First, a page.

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SMSFs need to mitigate portfolio risk

Risk tolerance specialist FinaMetrica has raised concerns over the levels of risk incorporated in SMSF portfolios due to a concentration of domestic equities.

In particular, FinaMetrica said now was the time for SMSF members to revisit their investments due to the current state of the Australian equities market.

“SMSFs are continuing to focus their investment efforts in Australia, with a huge bias towards local assets almost to the total exclusion of those offshore,” FinaMetrica co-founder Paul Resnik said.

“This is exposing SMSFs to significant investment risks and they should urgently be reviewing their asset allocations before these risks are crystallised. When Australian markets correct – and they will – SMSFs will be hard hit, given the sheer size of their exposure to Australian shares.”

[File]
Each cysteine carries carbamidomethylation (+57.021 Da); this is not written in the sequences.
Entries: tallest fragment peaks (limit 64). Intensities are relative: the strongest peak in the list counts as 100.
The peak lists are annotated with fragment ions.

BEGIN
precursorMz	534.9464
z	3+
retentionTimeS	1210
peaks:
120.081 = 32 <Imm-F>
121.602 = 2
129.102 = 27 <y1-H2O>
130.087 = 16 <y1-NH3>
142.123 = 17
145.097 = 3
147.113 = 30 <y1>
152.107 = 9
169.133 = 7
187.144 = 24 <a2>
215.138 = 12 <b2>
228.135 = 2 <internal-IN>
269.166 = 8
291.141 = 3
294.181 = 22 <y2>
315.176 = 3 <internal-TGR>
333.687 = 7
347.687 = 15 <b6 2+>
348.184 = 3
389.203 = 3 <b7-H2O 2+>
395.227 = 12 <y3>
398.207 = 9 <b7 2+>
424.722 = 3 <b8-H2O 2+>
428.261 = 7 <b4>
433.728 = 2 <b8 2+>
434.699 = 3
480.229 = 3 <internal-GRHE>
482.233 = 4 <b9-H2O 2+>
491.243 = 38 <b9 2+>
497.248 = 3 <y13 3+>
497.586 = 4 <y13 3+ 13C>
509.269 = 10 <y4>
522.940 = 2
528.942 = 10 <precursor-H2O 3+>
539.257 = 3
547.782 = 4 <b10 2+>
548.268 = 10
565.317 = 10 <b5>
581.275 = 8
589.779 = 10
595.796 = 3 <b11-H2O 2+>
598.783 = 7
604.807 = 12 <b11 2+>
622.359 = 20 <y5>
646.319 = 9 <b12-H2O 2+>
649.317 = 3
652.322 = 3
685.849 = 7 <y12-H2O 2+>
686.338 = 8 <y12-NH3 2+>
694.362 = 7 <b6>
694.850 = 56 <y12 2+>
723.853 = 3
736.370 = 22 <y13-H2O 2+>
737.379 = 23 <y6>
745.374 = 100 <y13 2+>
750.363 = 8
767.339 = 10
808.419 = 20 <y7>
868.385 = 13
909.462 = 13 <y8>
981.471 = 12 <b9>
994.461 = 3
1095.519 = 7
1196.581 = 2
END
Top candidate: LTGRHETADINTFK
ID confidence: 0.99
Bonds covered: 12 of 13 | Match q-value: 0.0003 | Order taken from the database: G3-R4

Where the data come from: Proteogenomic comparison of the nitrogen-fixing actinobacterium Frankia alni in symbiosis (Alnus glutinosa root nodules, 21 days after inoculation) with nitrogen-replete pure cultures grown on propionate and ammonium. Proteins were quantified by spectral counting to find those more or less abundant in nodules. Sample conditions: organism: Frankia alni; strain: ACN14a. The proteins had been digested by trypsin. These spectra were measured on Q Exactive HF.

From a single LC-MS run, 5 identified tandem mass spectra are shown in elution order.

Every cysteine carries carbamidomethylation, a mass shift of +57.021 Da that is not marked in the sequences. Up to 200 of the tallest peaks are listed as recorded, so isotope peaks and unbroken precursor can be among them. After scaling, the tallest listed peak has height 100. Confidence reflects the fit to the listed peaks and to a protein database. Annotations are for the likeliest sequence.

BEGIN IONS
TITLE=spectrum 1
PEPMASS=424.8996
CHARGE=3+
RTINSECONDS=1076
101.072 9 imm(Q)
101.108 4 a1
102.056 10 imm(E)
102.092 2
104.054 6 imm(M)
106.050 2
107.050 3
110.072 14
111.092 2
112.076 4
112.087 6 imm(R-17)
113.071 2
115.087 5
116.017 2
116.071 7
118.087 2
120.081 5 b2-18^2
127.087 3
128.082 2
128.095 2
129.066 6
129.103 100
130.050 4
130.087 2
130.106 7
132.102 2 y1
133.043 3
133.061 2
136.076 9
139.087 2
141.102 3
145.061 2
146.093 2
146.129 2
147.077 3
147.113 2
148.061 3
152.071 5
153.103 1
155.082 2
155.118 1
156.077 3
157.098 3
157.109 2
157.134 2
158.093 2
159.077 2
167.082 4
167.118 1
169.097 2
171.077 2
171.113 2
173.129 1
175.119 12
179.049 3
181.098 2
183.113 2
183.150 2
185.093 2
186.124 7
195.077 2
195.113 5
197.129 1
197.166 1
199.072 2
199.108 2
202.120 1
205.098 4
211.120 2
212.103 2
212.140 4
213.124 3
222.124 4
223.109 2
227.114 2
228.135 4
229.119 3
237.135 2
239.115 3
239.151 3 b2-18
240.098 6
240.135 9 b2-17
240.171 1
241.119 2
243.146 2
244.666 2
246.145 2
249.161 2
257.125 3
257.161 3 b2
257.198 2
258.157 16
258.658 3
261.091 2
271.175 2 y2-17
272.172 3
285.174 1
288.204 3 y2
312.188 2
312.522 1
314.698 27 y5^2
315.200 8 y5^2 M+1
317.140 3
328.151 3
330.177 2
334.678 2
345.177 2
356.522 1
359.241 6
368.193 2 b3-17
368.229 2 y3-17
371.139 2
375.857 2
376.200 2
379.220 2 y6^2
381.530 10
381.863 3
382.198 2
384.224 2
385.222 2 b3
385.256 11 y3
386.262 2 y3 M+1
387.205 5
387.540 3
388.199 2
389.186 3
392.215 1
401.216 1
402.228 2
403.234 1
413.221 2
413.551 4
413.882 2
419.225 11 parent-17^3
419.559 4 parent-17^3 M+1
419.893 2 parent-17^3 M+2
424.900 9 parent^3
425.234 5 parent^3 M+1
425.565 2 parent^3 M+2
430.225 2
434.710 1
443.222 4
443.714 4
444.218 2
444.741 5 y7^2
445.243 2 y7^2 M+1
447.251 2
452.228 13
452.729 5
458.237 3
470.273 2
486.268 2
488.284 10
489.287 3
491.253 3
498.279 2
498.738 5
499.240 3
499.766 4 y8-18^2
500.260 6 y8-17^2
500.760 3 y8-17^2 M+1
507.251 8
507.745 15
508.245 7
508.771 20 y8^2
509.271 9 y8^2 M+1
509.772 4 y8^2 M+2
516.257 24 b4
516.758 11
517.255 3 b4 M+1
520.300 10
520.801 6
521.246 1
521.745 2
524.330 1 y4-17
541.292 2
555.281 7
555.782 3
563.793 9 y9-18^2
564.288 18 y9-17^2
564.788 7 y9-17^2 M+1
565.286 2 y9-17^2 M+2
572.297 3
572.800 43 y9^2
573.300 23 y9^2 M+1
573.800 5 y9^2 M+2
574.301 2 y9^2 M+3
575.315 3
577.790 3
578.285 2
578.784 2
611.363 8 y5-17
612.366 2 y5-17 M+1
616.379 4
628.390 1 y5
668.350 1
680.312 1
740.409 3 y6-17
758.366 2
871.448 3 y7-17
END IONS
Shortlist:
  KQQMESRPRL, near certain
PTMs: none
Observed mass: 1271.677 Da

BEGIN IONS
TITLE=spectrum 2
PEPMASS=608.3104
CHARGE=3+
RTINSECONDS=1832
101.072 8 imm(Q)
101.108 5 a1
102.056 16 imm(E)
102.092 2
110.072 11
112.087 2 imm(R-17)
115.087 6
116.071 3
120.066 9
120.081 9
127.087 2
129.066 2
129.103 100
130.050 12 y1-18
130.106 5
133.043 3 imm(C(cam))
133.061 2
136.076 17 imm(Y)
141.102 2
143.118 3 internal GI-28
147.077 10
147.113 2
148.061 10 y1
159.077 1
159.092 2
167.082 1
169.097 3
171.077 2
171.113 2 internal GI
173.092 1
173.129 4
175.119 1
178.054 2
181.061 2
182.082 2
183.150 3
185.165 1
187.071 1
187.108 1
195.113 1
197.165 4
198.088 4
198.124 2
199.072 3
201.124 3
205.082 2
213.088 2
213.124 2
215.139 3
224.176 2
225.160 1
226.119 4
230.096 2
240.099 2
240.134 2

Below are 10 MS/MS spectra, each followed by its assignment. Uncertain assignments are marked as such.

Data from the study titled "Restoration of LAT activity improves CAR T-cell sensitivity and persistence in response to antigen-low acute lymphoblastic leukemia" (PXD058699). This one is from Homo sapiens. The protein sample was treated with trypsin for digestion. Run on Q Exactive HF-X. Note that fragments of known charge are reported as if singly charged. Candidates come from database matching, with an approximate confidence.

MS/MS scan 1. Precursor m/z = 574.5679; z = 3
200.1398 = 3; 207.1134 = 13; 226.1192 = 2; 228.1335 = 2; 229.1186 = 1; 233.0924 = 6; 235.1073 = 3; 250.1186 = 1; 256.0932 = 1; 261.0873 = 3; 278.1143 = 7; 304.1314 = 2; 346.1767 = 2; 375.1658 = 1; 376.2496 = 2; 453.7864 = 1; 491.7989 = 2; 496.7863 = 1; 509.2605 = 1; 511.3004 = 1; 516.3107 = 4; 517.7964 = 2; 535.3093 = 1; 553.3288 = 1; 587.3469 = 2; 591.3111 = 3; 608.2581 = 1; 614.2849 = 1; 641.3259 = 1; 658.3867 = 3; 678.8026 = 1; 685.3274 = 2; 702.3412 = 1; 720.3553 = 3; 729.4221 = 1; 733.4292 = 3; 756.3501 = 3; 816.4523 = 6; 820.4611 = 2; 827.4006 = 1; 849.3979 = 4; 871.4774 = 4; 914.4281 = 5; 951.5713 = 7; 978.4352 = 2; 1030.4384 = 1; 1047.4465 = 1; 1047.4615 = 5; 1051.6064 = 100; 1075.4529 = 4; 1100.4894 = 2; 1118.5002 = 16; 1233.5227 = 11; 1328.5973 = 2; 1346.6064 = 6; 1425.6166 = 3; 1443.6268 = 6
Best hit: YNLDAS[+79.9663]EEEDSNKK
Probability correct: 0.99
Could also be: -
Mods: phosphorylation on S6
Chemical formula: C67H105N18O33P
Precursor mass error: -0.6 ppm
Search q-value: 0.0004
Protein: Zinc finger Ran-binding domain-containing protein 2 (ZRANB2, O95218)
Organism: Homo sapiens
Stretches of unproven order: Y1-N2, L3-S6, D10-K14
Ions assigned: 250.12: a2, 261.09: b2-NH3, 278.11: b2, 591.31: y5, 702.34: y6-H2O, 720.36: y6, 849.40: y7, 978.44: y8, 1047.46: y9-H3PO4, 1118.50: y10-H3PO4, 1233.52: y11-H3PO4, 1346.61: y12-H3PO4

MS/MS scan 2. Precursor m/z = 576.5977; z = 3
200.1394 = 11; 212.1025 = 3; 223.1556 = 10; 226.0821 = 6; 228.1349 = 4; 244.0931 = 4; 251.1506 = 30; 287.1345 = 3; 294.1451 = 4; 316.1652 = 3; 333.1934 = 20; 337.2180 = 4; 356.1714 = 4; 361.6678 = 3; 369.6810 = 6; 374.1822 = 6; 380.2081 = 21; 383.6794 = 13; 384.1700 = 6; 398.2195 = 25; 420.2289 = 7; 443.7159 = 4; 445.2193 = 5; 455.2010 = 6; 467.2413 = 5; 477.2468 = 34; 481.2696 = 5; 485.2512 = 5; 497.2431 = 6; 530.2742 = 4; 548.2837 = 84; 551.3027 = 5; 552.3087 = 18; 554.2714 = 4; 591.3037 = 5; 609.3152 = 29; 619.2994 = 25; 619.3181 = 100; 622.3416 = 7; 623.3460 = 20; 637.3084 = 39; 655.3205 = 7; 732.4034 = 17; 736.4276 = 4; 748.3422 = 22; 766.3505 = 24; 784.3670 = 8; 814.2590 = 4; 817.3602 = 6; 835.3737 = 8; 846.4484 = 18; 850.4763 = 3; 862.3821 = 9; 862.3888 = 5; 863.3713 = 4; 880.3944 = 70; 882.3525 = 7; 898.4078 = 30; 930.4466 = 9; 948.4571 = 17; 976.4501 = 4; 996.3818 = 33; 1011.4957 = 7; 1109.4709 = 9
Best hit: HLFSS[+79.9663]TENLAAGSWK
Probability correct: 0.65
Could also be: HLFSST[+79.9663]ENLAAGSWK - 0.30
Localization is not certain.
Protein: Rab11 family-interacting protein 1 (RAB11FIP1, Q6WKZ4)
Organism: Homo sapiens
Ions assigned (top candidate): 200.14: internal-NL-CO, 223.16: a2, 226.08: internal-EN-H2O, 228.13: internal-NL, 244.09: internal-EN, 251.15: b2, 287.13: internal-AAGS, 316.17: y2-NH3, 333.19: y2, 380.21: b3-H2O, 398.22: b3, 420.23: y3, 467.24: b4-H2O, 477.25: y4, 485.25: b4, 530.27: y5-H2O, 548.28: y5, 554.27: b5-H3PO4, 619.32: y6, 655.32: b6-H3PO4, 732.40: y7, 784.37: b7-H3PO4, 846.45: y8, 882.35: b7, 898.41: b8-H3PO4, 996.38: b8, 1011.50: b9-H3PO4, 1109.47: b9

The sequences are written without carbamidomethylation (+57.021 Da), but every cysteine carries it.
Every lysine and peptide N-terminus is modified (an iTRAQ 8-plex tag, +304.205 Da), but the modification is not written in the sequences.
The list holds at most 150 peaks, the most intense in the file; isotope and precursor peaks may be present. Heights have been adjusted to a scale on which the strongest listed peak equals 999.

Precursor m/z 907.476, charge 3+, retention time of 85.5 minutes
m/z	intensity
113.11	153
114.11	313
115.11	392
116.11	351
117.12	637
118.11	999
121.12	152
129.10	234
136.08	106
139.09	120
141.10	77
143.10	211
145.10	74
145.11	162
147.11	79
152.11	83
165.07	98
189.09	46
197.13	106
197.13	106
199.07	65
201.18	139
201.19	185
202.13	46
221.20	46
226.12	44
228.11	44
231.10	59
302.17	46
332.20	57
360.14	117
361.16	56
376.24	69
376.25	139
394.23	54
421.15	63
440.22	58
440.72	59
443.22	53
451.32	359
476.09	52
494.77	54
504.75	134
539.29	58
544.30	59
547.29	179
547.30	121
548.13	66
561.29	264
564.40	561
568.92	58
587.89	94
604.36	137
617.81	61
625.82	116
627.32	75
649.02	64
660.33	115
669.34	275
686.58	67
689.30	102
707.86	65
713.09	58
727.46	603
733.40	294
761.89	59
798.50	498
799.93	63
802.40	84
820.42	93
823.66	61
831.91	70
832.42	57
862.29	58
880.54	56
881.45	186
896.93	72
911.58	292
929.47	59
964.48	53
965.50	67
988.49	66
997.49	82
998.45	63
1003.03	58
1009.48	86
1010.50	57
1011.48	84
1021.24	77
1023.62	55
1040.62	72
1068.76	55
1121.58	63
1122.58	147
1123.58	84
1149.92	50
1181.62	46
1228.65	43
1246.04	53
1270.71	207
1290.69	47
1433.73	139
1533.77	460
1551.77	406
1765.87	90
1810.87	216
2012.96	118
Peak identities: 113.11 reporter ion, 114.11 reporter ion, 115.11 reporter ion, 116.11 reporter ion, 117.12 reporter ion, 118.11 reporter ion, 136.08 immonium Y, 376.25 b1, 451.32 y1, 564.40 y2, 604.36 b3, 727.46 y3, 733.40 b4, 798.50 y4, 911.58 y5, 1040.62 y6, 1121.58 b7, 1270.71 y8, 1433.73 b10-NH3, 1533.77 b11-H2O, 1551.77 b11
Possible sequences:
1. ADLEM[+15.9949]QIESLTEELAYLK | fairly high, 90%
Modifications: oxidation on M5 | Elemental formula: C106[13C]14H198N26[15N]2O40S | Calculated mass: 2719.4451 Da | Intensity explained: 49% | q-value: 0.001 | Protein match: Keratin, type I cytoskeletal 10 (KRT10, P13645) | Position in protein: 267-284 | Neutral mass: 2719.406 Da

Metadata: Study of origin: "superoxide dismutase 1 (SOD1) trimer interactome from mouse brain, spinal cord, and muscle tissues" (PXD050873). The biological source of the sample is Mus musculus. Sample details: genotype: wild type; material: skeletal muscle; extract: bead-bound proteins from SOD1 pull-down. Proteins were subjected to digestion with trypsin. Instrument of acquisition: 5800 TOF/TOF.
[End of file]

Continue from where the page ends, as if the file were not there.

Resnik was responding to the latest ATO statistics that showed holdings in Australian shares made up 32 per cent of SMSF assets, totalling $176.2 billion. At the same time, $2.4 billion was allocated to international equities, representing 0.4 per cent of SMSF assets.

“If SMSFs look offshore, there are unlimited opportunities to diversify their exposures across different asset classes and geographies, thereby reducing investment risks,” Resnik said.

“The benefits potentially include stronger returns. US markets have, for example, outperformed Australian markets over the past 12 months and the fall in the Australian dollar has magnified returns for international investors.”

He also raised concerns about the continued high allocation to property in SMSF portfolios, reflected at 16 per cent of fund assets in residential and commercial property as reported by the ATO.

“Such a high level of investment in property and shares is probably much more risk than is consistent with SMSF investors’ risk tolerance,” he said.

“They are saving for retirement and such a high exposure to growth assets means SMSFs may be taking on more risk than they need to meet their cash-flow needs.”

He said he was worried SMSF investors were displaying a herd mentality rather than properly assessing market risk.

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